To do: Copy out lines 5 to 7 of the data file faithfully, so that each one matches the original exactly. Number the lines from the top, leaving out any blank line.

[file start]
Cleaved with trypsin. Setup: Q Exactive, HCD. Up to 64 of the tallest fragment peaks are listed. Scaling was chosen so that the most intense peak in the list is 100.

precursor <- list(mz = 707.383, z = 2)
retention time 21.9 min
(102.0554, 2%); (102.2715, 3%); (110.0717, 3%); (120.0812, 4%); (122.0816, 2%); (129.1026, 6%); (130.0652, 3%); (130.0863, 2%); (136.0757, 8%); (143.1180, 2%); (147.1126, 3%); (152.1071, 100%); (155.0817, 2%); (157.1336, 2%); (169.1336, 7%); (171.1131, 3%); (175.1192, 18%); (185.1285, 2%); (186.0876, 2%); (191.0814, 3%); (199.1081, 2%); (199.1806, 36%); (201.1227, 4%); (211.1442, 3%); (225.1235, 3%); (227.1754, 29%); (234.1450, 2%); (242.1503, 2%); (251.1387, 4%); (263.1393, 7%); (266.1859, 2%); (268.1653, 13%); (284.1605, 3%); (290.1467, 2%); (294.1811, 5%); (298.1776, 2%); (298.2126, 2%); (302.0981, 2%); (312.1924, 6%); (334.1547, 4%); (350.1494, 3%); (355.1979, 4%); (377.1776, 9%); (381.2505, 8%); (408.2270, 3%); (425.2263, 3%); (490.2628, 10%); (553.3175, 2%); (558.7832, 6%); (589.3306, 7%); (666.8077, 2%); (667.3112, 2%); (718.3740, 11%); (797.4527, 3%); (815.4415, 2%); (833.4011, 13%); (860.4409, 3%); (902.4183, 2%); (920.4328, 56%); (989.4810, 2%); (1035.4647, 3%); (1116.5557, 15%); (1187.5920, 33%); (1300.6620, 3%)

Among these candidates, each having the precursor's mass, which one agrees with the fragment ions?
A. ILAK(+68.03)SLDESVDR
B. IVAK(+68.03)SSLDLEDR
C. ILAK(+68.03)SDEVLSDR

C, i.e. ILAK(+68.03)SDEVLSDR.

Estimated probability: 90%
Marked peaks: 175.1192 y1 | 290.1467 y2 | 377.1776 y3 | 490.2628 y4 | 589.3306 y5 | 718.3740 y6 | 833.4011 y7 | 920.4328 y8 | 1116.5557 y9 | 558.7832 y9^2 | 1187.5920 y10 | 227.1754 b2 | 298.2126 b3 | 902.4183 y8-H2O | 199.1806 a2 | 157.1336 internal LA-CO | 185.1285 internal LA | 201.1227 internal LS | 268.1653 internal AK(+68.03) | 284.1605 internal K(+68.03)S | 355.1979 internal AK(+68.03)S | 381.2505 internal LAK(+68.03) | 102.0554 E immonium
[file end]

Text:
Among these candidates, each having the precursor's mass, which one agrees with the fragment ions?
A. ILAK(+68.03)SLDESVDR
B. IVAK(+68.03)SSLDLEDR